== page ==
- Nearly 60% of U.S. adults believe that cohabiting parenthood is equal to married parenthood. Widespread practice of this belief may result in a disadvantaged life for generations of American children. Tweet This
- Grown children of cohabiting parents likely have less secure attachments and are more likely to engage in cohabitation themselves and to face the same socioeconomic disadvantages they experienced as a child. Tweet This
Sigmund Freud, the father of psychoanalysis, proposed an elegantly simple definition of a healthy life: the ability to love and work. As a psychiatrist and psychotherapist, I see hundreds of patients each year who experience difficulties doing just this. It begs the questions: Why? Where do these difficulties come from? And, how do we help people overcome them?
The therapists’ cliché line, “tell me about your childhood,” often reveals the answer to such questions. The dynamics of our childhood relationships are often recreated in our adult lives (a phenomenon referred to as intergenerational repetition). For example, it is not uncommon for a previously-abused child to find themselves in an abusive relationship as an adult. This is also why children who grow up with married parents are more likely to remain married themselves, and why children who grow up with divorced parents are more likely to experience divorce as adults. And, not surprisingly, children of unwed parents are more likely to become unwed, possibly cohabiting, parents themselves. Whether consciously or unconsciously, people seek relationship dynamics that are familiar to them, even when they are dangerous or destructive.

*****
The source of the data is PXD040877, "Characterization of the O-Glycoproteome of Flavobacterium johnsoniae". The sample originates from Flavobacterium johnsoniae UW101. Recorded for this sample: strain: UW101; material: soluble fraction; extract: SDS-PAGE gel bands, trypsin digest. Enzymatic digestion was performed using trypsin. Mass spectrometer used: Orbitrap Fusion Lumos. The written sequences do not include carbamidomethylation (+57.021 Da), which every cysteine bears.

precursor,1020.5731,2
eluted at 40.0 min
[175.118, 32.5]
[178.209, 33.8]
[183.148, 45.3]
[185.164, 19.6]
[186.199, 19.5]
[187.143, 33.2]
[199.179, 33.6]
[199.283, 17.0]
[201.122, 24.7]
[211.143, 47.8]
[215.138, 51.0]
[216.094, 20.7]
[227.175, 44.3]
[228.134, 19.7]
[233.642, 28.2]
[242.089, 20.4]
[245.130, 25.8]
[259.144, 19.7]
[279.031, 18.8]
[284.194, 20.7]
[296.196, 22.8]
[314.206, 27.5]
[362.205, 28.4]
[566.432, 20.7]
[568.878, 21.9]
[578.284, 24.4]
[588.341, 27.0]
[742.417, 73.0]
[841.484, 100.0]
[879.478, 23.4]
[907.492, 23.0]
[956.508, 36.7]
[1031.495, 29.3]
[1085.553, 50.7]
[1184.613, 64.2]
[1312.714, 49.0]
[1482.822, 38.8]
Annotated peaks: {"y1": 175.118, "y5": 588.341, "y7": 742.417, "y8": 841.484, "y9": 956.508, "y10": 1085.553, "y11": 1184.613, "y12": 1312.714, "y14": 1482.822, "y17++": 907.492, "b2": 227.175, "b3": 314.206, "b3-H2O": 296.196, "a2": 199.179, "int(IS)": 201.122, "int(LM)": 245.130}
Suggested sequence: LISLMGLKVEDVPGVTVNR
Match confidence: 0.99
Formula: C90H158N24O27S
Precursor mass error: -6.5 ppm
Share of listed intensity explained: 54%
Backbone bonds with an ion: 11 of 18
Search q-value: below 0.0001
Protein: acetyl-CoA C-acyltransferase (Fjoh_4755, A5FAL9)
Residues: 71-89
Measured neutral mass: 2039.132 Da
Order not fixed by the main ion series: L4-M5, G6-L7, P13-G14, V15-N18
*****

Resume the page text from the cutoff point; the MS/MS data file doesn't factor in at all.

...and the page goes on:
According to a Pew Research Center survey, nearly 60% of U.S. adults now feel that “couples who are living together but not married can raise children just as well as married couples.'' Current evidence, however, does not support this claim. Research shows that two-thirds of cohabiting parents will have separated by their child’s twelfth birthday, compared to only one-quarter of married parents (see figure below).
To understand the implications, it is necessary to explore both attachment theory and the actual outcomes for such children.